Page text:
Inequality during crisis
Kyiv Post Editorial
As Ukraine joins the world in extending COVID‑19 quarantine measures, one sad revelation becomes clear: The world may be in this together, but the rich and the poor experience the pandemic very differently.
In Ukraine, the measures to stop the spread of the novel coronavirus highlighted the class divide. The well-traveled rich are most likely to bring the disease into the country, yet the poor will suffer most from the restrictions.
Even the key measure, staying home, is problematic for many in Ukraine. A recent survey showed that 57% don’t have funds to live in strict quarantine for more than four weeks. Only 16% can stretch savings for up to two months.
Those who are hit hardest are low-income families, service workers, manual laborers, creative class professionals, the elderly and the disabled.
They can’t afford to stock up. The prospects of getting the next paycheck are uncertain for those who are employed in the sectors greatly damaged already: hospitality, entertainment, retail, services, seasonal work abroad, etc.
For those who stay at home, the quality of their time in quarantine also depends on their financial situation.
Services such as food or grocery delivery can ease the inconveniences, but only for those who can afford them. For many lower-income families in Ukraine, markets are the primary place for buying foodstuffs. Now markets are closed, and prices on some staples in supermarkets have shot up.
Owning a car, being able to afford a taxi or order goods online becomes a luxury amid the shutdown of public transportation.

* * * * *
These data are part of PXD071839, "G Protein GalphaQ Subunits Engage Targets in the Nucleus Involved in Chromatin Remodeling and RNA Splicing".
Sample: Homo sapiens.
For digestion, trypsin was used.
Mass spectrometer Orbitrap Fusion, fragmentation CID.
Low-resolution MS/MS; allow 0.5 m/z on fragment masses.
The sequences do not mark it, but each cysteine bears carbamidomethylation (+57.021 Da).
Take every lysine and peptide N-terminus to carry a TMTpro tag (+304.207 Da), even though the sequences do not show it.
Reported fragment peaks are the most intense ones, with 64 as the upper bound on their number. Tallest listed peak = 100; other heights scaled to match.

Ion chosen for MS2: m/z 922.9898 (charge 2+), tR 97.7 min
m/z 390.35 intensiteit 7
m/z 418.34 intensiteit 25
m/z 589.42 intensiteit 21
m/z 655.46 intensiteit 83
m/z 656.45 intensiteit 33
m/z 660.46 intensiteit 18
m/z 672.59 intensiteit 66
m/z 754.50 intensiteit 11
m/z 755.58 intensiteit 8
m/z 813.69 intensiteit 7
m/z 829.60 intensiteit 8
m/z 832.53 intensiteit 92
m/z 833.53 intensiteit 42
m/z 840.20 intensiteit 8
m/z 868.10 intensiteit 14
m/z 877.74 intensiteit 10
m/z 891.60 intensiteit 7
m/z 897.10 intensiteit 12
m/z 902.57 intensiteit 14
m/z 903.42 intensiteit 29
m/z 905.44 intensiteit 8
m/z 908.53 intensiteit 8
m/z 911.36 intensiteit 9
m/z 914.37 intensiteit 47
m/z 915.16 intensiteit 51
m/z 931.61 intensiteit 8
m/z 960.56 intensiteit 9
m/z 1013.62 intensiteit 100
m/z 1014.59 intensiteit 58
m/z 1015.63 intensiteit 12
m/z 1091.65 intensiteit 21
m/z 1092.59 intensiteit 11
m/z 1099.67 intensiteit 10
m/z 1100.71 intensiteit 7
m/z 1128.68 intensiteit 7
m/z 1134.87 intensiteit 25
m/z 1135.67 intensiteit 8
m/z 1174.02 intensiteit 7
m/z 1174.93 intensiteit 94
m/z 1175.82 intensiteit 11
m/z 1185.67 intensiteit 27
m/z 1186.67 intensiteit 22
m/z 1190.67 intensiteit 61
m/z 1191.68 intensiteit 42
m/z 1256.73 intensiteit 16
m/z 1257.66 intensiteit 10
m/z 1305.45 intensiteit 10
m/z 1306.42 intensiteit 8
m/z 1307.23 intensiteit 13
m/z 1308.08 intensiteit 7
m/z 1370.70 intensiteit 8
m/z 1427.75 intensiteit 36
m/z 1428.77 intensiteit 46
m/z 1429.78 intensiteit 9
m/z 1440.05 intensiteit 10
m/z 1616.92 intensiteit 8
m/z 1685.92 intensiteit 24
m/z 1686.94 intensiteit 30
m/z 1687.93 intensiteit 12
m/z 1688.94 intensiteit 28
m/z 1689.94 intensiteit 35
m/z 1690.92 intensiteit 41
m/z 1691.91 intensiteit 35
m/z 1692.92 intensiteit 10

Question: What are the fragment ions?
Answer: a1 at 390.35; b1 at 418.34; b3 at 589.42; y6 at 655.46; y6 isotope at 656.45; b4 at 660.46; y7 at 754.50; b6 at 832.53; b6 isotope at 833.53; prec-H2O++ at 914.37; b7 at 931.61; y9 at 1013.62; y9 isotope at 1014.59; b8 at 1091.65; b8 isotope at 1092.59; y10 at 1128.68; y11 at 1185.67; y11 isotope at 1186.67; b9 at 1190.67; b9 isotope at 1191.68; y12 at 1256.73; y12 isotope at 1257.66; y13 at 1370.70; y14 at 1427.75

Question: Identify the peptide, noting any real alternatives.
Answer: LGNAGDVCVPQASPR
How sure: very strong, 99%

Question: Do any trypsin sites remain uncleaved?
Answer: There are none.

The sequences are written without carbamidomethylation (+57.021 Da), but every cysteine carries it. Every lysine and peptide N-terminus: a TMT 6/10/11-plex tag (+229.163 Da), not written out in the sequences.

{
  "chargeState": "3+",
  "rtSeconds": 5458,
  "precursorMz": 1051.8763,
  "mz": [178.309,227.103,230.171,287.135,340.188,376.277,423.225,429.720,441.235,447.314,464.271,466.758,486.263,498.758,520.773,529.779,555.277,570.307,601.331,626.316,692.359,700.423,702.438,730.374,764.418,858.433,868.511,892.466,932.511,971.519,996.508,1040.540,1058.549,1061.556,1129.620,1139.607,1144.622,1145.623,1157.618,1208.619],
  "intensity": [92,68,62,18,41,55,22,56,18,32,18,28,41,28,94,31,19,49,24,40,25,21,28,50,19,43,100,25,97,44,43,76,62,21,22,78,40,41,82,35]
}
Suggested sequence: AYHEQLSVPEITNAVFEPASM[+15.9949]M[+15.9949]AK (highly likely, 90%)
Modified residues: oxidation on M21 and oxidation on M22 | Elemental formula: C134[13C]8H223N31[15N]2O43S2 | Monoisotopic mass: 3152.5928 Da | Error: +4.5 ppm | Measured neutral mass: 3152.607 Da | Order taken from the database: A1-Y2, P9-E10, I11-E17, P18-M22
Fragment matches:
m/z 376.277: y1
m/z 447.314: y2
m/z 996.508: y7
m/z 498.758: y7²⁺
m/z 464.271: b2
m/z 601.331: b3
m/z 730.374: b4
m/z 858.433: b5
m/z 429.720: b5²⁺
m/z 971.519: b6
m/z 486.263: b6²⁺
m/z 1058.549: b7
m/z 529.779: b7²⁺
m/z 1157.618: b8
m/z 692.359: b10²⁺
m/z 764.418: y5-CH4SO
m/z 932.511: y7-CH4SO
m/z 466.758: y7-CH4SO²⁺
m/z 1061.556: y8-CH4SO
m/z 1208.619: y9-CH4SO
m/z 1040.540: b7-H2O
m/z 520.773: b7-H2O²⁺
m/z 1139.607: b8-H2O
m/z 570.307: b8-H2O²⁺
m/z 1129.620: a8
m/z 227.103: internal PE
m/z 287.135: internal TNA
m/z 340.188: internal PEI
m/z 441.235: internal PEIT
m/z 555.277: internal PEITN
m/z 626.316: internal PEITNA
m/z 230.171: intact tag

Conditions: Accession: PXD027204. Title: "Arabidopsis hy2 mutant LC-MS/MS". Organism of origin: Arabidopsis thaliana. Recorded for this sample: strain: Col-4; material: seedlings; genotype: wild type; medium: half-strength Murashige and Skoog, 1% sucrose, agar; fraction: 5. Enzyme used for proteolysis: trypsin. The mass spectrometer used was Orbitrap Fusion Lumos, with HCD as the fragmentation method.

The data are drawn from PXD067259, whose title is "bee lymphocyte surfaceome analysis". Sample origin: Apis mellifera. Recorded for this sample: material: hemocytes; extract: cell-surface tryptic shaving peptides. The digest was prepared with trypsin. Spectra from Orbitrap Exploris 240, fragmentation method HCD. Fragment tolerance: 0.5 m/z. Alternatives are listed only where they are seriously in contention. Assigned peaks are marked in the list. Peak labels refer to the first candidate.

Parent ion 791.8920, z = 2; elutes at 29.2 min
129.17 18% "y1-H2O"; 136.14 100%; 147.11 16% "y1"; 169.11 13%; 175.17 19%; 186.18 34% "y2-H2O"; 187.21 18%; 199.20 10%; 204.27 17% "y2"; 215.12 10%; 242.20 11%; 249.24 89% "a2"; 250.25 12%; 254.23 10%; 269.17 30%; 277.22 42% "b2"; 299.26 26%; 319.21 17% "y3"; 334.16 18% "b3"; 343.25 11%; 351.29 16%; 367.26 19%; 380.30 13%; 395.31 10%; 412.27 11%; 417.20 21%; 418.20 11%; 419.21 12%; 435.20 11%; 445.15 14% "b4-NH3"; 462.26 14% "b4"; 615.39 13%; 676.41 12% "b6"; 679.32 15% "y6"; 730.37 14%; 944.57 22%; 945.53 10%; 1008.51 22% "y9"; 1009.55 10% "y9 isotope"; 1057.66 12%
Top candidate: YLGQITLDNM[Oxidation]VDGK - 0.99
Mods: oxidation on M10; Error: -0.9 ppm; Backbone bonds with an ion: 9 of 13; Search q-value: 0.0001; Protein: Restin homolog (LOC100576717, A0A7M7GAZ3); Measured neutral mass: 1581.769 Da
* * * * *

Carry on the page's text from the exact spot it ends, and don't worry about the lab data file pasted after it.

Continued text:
Moreover, money can buy a coronavirus test. While state hospitals are rigid in testing, giving preference to people with harsh symptoms and recent travel history, private labs in Kyiv offer tests to anyone who wants them — but at the exorbitant price of Hr 16,000 (500 euros), or Hr 1,500 (50 euros) for a less reliable rapid test. The tests, still, are in high demand.
Private clinics offer the rich another perk: They won’t inform the state if the patient tested positive. Prosecutors are already looking into one such case.
Still, this crisis had a chance at becoming an equalizer between the rich and the poor. Ukrainian media reported that rich Ukrainians, including politicians and their family members, came down with COVID‑19 and were taken to a regular public hospital. Some rejoiced at the thought of the super-rich having to face the poor public healthcare system.
But even hospitalization is not the same. There has been an attempt to create “special conditions” for high-ranking patients. The Kyiv municipal government ordered a number of state hospitals to be ready to admit special patients: prepare their most spacious rooms with dark-tinted windows, separate reserves of medications and around-the-clock care. Answering the criticism, Mayor Vitali Klitschko said the only special patients who will be enjoying these conditions are the leadership of the state.
But for Ukrainians, who are used to being treated in deteriorating hospitals by underpaid doctors, this clarification was hardly comforting.